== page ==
The poetry of vaccination—and why children can't stop the pandemic but adults can

When people think of William Carlos Williams—if they think of him at all—they remember this poem from high school.




It's a poem that always engenders the same comments: That's not a poem, and anyone could write that.

Actually, it is a poem, and anyone didn't write it, Williams did.


There's a story behind the piece—that Williams was treating a patient wavering between life and death, looked out the window and saw this bucolic scene, then scribbled those words on a notepad.


Yes, Mr. Williams, the poet was also Dr. Williams, the GP; and it was more than likely this intimate relationship with sickness and death that made him one of America's least sentimental writers.

I often think of that poem and how the first three words can introduce almost anything. I thought of it again this morning when I read that epidemiologists are worried that there may be some spikes in Covid-19 infections later this summer, mainly in states where people are eschewing vaccinations. So much depends on people looking out for other people.

But I also wondered how Williams would treat patients unwilling to save themselves and others. One of his short stories, "The Use of Force," centers on a doctor treating a child for a high fever. At the time diphtheria was rife and children were dying in frightening numbers. The narrator/doctor is pretty sure that the young child, Mathilda Olson, may be afflicted with it, but he needs to see her throat to know for sure. The girl is stubborn, and her parents are hapless—unwilling to exert the authority which seemingly they conceded a long time before. The story evolves into a pitched battle between the young child and the older and physically stronger man, now hell-bent on victory and having a look at that throat. The parents, caught in the middle, seemingly root for both sides to win.


Maybe modern-day Mississippi needs some doctors like Williams—and so do Arkansas, Missouri, Alabama, more. Maybe they need some doctors who will wrestle their patients to the floor and jab their arms with a vaccine that has the possibility of saving their lives and the lives of those around them. If they need something to stimulate them, how about a big doctor threatening to stick a spoon down their throat if they refuse the damn vaccination.


In real life, of course, the use of force would be offensive and, in the end, futile. But the alternative is just as unpalatable: a divided America on Labor Day, with some states experiencing near-normality, and others waiting for another re-opening while businesses are shuttered and mortality rates rise. With so many states hovering near a 30% vaccination rate and no real demand to make it higher, it's easy to envision such a scenario.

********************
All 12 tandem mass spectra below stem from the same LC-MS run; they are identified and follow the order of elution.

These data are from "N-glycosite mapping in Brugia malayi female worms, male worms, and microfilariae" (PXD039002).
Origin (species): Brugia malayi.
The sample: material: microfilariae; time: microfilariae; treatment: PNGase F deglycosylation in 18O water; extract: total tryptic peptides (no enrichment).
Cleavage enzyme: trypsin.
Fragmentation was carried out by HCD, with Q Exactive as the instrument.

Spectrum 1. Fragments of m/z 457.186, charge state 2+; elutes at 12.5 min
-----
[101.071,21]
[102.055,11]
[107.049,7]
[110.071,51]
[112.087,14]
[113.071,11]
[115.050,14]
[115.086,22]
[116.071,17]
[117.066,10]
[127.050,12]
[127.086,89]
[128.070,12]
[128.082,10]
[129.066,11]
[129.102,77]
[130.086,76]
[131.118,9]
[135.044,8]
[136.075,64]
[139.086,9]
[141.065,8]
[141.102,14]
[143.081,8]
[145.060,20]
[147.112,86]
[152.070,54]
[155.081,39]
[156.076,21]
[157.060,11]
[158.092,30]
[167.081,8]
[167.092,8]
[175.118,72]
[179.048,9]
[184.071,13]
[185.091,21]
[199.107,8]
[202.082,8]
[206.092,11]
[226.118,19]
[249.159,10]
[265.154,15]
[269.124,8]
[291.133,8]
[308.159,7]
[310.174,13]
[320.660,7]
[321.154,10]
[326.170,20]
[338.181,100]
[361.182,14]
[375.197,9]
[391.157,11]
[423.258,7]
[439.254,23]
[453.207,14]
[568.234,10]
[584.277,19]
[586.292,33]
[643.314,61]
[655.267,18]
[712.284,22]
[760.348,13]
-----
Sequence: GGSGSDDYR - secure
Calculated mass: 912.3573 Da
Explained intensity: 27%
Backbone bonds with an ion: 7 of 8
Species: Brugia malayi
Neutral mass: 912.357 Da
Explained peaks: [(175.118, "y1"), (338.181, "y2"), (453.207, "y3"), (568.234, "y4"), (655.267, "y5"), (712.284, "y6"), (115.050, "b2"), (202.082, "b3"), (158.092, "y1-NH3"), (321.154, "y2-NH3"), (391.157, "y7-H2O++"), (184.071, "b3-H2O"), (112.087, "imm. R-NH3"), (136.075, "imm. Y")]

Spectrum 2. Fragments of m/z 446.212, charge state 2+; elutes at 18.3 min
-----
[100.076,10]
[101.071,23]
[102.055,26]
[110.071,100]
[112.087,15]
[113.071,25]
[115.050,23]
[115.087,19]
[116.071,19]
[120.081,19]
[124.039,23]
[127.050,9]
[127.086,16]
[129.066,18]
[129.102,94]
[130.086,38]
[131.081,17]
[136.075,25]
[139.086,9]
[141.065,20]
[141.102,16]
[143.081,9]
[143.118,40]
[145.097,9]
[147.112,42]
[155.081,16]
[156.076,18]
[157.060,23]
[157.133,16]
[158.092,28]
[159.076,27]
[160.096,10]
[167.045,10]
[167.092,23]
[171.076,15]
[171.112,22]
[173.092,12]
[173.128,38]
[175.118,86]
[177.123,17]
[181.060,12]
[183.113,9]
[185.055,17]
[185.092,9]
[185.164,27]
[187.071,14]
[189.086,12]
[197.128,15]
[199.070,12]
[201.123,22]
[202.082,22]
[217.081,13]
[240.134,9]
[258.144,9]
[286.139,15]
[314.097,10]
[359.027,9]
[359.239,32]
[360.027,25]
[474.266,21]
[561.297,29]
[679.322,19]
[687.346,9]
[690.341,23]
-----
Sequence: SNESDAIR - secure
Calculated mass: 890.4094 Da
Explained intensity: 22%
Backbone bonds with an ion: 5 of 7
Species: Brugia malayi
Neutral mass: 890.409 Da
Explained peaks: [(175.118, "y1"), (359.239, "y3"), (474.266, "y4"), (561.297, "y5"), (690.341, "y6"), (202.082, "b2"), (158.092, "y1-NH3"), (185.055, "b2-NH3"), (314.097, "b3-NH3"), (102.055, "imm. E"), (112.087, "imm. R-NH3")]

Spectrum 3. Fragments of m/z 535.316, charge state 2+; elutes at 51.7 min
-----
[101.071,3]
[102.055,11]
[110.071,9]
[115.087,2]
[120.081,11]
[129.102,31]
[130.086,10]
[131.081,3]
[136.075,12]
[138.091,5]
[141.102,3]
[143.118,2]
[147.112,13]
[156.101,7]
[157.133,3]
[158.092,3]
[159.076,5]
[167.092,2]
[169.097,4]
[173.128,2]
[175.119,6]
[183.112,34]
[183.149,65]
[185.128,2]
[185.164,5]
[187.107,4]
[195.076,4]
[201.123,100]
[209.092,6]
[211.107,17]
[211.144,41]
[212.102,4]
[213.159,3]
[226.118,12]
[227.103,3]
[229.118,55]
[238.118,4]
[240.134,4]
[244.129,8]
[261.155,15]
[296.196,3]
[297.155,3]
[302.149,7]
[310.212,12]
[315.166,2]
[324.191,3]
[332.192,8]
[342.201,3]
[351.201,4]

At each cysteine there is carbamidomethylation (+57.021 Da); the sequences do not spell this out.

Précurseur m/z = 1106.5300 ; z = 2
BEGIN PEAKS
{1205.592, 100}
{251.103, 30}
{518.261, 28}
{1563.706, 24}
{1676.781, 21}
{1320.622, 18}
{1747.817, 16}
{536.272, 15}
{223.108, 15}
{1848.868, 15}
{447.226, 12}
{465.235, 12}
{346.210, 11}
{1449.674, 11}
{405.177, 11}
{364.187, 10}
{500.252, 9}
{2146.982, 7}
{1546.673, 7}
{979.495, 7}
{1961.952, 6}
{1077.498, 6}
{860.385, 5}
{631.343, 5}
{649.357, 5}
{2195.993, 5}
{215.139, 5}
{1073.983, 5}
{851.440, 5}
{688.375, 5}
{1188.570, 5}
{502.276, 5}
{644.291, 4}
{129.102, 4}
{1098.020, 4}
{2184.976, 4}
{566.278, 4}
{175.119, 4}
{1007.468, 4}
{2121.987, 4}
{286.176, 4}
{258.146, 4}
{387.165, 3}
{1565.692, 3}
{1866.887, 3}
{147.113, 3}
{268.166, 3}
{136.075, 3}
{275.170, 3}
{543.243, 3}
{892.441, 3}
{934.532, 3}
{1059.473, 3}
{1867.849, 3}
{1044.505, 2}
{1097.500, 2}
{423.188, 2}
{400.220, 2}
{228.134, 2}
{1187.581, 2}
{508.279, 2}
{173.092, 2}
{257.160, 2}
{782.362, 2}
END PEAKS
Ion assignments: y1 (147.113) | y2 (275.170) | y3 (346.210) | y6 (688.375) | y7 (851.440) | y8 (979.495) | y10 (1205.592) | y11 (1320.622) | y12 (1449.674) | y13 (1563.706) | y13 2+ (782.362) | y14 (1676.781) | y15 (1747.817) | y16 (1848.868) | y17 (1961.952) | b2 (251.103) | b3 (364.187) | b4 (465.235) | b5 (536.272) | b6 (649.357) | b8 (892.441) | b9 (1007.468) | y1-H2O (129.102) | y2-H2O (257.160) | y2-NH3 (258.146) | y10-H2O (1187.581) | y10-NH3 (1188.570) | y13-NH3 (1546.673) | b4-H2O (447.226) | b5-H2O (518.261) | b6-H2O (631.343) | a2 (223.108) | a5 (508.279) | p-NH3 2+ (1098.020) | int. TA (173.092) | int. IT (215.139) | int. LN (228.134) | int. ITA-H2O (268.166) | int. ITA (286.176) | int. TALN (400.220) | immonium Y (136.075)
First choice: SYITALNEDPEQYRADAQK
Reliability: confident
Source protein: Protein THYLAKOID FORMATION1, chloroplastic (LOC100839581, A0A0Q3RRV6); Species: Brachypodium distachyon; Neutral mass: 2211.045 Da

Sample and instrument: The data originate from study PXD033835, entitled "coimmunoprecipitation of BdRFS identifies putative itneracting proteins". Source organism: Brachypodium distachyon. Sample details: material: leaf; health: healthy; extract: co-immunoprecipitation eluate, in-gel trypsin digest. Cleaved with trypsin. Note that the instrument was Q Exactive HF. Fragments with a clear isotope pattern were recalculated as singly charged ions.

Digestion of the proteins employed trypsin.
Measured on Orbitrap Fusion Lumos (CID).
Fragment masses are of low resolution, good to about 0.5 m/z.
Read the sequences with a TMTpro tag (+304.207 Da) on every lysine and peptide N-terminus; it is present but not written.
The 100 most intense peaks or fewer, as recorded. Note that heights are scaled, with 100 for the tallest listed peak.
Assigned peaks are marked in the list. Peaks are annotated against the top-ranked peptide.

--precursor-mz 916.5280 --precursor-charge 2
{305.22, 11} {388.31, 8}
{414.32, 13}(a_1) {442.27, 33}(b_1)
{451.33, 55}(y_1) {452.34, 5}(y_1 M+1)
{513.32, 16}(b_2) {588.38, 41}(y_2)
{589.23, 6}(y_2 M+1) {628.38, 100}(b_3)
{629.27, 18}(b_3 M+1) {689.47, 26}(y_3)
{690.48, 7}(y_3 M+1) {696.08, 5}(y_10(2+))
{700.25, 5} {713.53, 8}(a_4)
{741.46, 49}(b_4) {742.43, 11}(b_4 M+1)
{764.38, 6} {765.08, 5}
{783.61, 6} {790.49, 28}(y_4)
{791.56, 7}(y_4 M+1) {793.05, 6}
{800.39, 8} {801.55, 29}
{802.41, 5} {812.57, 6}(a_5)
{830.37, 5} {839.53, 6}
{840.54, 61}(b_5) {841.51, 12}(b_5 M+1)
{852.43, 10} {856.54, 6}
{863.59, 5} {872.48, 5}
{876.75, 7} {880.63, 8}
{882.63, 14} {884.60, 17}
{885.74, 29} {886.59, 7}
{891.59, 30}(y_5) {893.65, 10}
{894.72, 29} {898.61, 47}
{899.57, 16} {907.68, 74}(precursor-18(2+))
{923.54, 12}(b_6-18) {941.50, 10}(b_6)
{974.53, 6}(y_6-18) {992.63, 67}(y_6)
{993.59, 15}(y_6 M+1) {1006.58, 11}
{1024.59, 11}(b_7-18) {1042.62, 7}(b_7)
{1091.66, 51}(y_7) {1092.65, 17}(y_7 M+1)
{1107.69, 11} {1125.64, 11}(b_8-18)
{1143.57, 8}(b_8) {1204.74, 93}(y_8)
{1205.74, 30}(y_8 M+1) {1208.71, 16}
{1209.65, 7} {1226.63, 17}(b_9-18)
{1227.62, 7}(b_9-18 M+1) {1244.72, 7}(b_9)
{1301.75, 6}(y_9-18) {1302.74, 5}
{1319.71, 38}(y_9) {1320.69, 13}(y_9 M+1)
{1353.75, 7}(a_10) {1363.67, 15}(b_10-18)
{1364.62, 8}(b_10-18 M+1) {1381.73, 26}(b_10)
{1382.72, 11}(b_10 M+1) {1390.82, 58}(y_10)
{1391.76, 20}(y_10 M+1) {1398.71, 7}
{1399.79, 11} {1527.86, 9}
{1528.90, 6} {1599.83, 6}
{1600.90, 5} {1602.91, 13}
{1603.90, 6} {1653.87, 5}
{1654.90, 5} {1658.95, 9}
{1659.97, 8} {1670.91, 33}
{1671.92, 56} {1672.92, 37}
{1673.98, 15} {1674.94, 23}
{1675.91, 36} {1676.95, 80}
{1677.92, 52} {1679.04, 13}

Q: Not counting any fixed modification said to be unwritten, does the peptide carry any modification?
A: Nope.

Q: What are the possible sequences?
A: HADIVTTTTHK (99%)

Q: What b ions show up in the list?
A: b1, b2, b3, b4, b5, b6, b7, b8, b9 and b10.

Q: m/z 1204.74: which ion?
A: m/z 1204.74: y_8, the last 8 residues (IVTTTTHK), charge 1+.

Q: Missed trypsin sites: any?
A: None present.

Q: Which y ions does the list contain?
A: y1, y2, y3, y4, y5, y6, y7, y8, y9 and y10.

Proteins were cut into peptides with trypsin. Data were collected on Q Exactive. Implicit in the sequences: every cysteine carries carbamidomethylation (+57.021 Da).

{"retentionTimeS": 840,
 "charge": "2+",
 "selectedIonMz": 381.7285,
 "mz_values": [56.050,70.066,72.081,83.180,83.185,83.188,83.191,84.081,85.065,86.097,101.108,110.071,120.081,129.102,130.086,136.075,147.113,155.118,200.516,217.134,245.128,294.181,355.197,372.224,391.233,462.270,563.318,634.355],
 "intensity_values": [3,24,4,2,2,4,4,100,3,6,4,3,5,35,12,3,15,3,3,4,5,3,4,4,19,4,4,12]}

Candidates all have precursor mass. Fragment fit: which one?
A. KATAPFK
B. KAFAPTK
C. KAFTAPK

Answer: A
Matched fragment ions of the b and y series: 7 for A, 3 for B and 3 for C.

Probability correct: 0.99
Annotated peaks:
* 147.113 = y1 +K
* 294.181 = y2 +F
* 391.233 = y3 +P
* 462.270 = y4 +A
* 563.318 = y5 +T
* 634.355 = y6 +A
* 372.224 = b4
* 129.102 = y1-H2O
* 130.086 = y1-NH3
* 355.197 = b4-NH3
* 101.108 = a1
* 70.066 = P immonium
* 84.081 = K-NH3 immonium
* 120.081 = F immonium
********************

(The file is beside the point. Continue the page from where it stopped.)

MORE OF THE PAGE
It's still the politics of Covid-19 that just won't go away.


In the last two presidential elections, around 70 million Americans cast ballots for Donald Trump, many of them endorsing his willingness to blurt out what’s on his mind. But that "quality" is something he shares with two- and three-year-olds, not mature adults. Mature adults that blurt out what's on their minds often lose their jobs, their friends, or their freedom. Innocent audacity loses its charm when cute children transmute into annoying adults who say "what's on their minds."


Which is one reason we don't let children decide their own medical treatment...why we don't ask three-year-olds if they'd prefer a needle or a movie. It appears that the 70% of people opting out of the vaccine are choosing the movie—behaving like Mathilda. Now admittedly there are many for whom taking time off from work is a non-starter, there are people with allergies, and there some with ongoing medical conditions that preclude the vaccine, and there are those legitimate objections. But too many have thrown in with the QAnoncompoops fearful of microchips in the vaccine leaving them sterile. (Insert your own comment here.)


At the other extreme is the state of Washington where, with "Joints for Jabs," you can get safe and get high in the same place. I doubt if Dr. Williams would have subscribed to either approach: he'd have asked us to use our common sense—something adults should traffic in on either side of the Mason-Dixon Line.


William Carlos Williams died half a century ago, so if your three-year-old mentality does choose the movie, at least you don't have to worry about the guy sitting behind you—the one with the notepad in one hand and a vaccination needle in the other. He's probably just writing a poem.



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